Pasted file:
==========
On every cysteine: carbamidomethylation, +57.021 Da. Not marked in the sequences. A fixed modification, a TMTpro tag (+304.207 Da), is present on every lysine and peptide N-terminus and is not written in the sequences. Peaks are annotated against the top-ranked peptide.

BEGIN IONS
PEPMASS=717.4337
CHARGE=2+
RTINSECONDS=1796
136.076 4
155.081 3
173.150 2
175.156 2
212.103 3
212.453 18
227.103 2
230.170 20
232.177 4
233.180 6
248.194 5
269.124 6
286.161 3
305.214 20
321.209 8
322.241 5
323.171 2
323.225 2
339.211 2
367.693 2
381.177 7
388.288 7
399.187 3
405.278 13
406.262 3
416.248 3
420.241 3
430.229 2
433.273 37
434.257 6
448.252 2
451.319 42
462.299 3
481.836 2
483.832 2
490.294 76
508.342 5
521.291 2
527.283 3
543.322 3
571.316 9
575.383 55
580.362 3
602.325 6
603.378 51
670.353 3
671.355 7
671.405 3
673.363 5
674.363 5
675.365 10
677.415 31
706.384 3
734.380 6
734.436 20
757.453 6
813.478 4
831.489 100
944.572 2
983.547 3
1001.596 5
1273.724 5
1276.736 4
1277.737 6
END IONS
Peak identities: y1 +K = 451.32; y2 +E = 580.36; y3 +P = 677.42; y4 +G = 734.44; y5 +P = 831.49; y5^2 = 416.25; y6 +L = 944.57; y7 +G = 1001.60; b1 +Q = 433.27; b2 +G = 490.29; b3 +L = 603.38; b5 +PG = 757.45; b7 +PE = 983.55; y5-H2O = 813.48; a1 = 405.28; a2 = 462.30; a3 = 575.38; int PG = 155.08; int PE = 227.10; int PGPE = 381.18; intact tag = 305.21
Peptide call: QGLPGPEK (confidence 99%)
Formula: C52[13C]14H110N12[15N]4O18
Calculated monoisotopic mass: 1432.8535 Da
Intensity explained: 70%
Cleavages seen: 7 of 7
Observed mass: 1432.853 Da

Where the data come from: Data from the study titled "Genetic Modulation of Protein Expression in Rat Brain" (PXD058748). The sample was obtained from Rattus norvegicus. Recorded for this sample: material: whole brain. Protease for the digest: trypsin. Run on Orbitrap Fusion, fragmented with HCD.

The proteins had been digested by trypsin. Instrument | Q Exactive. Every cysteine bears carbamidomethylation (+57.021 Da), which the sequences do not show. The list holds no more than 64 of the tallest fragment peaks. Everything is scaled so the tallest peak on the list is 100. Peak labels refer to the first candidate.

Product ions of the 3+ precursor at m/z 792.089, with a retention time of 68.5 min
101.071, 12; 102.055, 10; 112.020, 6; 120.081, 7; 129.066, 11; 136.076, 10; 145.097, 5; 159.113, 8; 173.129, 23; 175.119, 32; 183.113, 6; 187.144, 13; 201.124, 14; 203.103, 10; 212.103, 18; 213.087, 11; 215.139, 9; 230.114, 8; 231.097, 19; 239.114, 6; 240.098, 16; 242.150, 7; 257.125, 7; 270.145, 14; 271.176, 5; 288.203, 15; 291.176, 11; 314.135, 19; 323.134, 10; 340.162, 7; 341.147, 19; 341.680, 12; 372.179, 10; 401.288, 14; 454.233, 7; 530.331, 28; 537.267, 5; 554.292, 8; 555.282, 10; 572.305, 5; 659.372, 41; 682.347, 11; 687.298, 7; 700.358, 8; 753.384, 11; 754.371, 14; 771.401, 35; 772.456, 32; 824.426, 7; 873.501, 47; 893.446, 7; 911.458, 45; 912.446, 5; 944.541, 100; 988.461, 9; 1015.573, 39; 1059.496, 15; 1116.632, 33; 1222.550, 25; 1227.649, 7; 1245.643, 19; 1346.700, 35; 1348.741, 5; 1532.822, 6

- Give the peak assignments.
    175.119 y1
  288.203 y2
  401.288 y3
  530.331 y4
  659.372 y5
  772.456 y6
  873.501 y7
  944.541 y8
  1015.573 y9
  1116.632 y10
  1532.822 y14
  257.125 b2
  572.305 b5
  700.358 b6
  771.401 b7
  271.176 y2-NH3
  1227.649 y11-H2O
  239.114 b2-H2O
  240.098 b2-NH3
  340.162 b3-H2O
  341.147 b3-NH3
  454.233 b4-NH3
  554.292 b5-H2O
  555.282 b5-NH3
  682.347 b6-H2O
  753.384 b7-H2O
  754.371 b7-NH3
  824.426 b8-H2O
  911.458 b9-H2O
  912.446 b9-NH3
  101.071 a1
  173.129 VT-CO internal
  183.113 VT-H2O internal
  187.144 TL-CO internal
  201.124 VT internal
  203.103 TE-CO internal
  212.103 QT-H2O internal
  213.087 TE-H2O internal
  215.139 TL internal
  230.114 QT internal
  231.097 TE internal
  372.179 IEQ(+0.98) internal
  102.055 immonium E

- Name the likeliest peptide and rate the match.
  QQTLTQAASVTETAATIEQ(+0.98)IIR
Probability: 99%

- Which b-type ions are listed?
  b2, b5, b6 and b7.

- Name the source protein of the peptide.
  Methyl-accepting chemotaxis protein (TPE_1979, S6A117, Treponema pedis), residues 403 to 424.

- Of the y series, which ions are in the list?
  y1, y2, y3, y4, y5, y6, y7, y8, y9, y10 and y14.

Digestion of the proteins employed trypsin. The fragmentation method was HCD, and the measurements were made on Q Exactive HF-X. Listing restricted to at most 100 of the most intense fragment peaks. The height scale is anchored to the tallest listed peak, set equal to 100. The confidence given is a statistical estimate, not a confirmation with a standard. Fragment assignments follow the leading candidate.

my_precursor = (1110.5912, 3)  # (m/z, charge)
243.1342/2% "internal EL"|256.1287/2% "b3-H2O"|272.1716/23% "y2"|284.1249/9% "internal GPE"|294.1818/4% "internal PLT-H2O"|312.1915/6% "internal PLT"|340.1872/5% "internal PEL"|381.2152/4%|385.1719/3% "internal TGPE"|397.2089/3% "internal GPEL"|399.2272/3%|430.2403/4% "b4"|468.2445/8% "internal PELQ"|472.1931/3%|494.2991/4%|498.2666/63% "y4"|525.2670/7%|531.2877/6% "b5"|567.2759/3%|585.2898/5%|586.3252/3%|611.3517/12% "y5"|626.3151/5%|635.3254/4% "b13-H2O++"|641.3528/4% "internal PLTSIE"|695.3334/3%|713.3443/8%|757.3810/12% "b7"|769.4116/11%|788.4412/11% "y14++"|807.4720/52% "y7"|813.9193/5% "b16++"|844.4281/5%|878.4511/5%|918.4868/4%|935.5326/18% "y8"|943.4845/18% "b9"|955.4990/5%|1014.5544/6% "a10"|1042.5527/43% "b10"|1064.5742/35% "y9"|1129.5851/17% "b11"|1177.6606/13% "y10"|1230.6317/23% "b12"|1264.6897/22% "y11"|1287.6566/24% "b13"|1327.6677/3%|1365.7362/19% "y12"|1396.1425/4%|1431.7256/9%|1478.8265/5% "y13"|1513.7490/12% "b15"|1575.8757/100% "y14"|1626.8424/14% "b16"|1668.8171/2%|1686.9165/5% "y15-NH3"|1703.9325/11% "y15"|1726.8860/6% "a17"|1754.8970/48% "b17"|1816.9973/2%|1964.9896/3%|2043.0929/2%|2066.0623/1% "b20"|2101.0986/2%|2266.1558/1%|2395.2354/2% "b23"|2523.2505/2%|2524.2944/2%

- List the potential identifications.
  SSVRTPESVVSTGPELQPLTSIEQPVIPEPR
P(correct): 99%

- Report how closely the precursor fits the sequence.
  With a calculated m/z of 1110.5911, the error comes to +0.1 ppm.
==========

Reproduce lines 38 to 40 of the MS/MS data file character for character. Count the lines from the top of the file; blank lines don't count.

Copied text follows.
462.299 3
481.836 2
483.832 2